Most people can name a retail location in their local area that is chronically empty or cycles through different businesses every couple of years. Following the wave of small businesses that closed starting in 2020, experts predict many major retail chains will close in 2023. Online shopping brought a new level of convenience to consumers that brick-and-mortar retailers cannot replicate, meaning people are going to see a lot more “Going Out of Business” signs than ever.
These vacant retail spaces provide a unique opportunity for other businesses, particularly healthcare systems, to reimagine the way the space can be used. Healthcare systems are increasingly renovating and expanding their facilities into vacant retail locations for three primary reasons:
Availability. There is a robust inventory of vacant facilities, and not just brick-and-mortar retail locations but office buildings, as well. At the start of the pandemic, workers in nearly every industry had to pivot to work from home out of necessity. Today, many of those industries continue to favor remote or hybrid work environments, leading many businesses to downsize their headquarters or move out entirely. From Main Street to suburban strip malls to office parks, thousands of square feet are available.
Speed. When a community identifies the need for a healthcare facility in a particular location, the sooner that gap can be filled, the better. Healthcare facilities take a long time to build, but if a structure is already built, key elements already are in place. The time and cost savings of not having to build from scratch can grow exponentially.
Infrastructure. Key elements already in place encompass more than what is inside the four walls of a building. For example, the exterior parking infrastructure is already in place. Whether that is a parking lot or garage, retail spaces anticipate people driving to their premises and already have established easy access by car. Inside these facilities, all the basic elements needed for a healthcare facility are done and established. Developers do not have to go through the public process of establishing new construction because the necessary foundational components, from HVAC to internet connectivity, already are in place.
These benefits are highly desirable, but their presence does not mean retail spaces are move-in ready for healthcare activities. Construction and renovation likely will be necessary depending on the facility’s intended use. For example, an outpatient facility with short appointment times will mean more patients more quickly, creating the need for more space for more vehicles. Notably, larger retail locations usually have sufficient parking structures, but it is still important to revise and assess throughout development.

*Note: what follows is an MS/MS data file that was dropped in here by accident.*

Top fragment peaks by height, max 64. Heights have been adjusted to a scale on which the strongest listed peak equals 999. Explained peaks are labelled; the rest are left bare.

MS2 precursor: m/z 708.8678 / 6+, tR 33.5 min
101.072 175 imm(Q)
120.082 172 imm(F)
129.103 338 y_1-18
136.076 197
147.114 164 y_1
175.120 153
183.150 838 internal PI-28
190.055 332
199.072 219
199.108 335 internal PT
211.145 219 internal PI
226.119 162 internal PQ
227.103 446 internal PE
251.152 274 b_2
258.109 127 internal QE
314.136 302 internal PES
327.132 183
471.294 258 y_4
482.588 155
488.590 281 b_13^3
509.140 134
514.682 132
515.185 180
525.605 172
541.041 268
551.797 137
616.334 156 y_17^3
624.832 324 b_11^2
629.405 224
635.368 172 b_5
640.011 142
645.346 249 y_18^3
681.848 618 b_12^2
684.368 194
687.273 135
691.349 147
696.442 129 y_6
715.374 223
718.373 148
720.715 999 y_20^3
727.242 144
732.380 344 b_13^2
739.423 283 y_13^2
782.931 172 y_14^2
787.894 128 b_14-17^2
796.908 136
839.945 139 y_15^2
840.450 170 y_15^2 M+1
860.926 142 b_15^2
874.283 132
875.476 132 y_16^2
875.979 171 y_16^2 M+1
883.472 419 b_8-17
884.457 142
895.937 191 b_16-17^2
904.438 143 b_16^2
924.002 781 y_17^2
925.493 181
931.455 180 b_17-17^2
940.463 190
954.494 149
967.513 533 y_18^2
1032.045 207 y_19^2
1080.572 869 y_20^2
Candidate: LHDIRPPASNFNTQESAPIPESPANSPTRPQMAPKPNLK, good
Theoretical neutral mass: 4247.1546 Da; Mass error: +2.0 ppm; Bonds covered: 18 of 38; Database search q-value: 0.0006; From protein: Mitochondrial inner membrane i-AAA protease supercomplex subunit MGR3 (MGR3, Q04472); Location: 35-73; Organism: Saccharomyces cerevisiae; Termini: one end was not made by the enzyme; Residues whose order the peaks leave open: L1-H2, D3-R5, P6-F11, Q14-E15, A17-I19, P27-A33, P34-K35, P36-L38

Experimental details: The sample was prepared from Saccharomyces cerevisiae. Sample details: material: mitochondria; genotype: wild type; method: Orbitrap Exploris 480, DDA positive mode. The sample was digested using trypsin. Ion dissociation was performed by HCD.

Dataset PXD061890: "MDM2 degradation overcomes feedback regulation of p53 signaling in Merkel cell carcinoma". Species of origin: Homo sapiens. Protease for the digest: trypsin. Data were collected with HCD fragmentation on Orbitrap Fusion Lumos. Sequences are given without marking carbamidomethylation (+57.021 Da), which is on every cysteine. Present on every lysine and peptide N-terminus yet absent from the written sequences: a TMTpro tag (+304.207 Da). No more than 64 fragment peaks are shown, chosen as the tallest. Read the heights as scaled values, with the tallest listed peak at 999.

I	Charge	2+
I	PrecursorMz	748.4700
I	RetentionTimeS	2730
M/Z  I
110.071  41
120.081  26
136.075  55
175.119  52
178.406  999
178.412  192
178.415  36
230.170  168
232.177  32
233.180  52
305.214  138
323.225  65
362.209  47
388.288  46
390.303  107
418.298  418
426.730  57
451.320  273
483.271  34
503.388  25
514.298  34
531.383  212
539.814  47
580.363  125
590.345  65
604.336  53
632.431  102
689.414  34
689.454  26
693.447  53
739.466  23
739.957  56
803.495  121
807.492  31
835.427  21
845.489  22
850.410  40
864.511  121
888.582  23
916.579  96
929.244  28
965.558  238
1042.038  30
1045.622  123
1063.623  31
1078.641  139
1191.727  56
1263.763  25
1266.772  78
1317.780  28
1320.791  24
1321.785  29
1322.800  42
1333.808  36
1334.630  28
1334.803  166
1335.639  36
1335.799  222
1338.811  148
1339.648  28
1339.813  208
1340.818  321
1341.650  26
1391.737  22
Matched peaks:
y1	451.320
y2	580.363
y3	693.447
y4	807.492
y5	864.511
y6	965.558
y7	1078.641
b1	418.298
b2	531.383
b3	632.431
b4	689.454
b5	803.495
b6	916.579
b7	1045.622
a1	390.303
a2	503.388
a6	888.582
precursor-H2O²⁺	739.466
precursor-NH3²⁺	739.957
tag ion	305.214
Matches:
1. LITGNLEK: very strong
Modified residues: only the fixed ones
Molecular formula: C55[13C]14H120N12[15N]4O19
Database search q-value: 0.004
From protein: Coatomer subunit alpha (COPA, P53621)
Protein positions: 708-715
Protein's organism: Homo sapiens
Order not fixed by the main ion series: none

Healthcare facilities managers involved in renovating these retail spaces need to consider a few other specific areas:
Mechanical. Healthcare facilities put a large strain on electrical systems, especially when compared to the electrical load a retail location was designed to handle. In addition to lighting, heating and cooling, additional computers and medical devices call for more energy output. Managers will have to examine where they can change out panels and subpanels to provide the appropriate amount of energy needed to give patients exceptional care.
Plumbing. Moreso than electrical needs, healthcare facilities tend to have greater plumbing needs than the average retail location. A retail building that might have accommodated one or two restrooms now will have to supply water to hand-washing sinks, eye-washing stations, toilets and more. Regardless of the final healthcare use of an existing facility, developers will need to closely examine plumbing functions and accommodate inevitable changes.
These conversations and decisions are the realities of healthcare’s future. Already, imaging centers, physical therapy and rehabilitation clinics, and cardiac and diabetic screening program facilities are moving into former retail locations. These kinds of patient treatment environments will continue to be conjoined to retail spaces as patients continue to drive the need for convenience.
As a population, people want to go to the doctor, the grocery store, get a haircut, and pick up lunch all in one trip. Consumers will push for smaller contained healthcare facilities that they can move into and out of quickly, and it is becoming more difficult to find available open land to build these kinds of healthcare facilities.
The pandemic drastically changed the way people work, shop and seek healthcare. Three years into the pandemic, facilities are continuing to adapt. This wave of building turnover comes as a confluence of who consumers desire more convenience and facilities that need to meet patients where they are. Turning vacant retail locations into healthcare facilities answers that demand with less time and expense than traditional new construction – a win-win for all.
Mike Wood is the vice president of planning, design and construction at Medxcel, specializing in the creation, direction, organization and administration of Medxcel’s national construction portfolio.